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Senate office says it lacks 'discretion' to release possible Biden complaint

The statement from the Secretary of the Senate's office spurred more questions from the Biden campaign about who controls the documents.
Image: Joe Biden
Joe Biden speaks at a campaign rally in Columbia, S.C., on Feb. 29, 2020.Matt Rourke / AP file

WASHINGTON — A top Senate official reiterated Monday evening that the secretary of the Senate could not fulfill a request from former Vice President Joe Biden to find and release any documents pertaining to a complaint by a former staffer accusing him of sexual assault that she said she filed in 1993, but offered new detail about how her complaint would have been processed under policies at the time.

That alleged complaint would be about harassment that Tara Reade, the former staffer, says she experienced working in Biden’s office, not the alleged sexual assault.

Biden has denied the accusations. "I am saying unequivocally it never never happened and it didn't," he has said. " "It never happened."

In its second communication with Biden’s campaign of the day, the Secretary of the Senate’s office said it was “not aware of any exceptions in law” that would allow the disclosure of any workplace complaint filed against Biden.

A lawyer for the Democratic presidential candidate asked earlier if it could do so if the accuser also consented to its release.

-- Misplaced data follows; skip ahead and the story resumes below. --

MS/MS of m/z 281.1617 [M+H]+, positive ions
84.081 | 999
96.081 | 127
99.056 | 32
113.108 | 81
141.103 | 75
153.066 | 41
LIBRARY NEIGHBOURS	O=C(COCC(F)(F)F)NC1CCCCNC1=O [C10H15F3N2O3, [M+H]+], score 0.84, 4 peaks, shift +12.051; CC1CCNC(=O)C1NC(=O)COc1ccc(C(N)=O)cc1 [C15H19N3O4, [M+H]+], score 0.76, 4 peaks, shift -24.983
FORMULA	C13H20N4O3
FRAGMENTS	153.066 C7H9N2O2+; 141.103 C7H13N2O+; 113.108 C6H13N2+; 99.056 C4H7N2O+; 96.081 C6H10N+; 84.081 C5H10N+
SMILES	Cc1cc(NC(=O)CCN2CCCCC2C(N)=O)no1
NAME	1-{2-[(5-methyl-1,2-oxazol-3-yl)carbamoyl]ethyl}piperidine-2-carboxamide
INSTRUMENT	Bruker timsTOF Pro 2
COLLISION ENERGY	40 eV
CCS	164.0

Biden’s lawyer, Bob Bauer, had also asked the office if it could disclose the existence of any records, if not the record itself, and whether it could provide “procedural materials” that the relevant employment offices would have used to process a complaint.

The Senate office provided a 16-page document detailing procedures for the Senate Office of Fair Employment Practices for handling complaints about discrimination or “reprisal” from Senate employees.

Under that process, Reade’s first step would have been to submit a “request for counseling” — the first of three steps that might lead to a formal complaint and hearing. That counseling process involves informing the employee of their rights and responsibilities while also documenting their allegation.

Biden’s office would not have been notified of Reade’s allegation during this initial step, according to the employment practices. It would have been only if Reade moved into the next step, mediation.

In an interview with the Associated Press last year, Reade indicated that she “chickened out” after her initial outreach to the office. At the time, Reade alleged that Biden had sexually harassed her, stopping short of assault.

“They have this counseling office or something, and I think I walked in there once, but then I chickened out,” she said then.

NBC News has reached out to Reade to ask if she has additional detail about the process. On Saturday, Reade told NBC News in a text: “I filed a complaint re sexual harassment and retaliation but I am not sure what explicit words on that intake form until we all see it again.”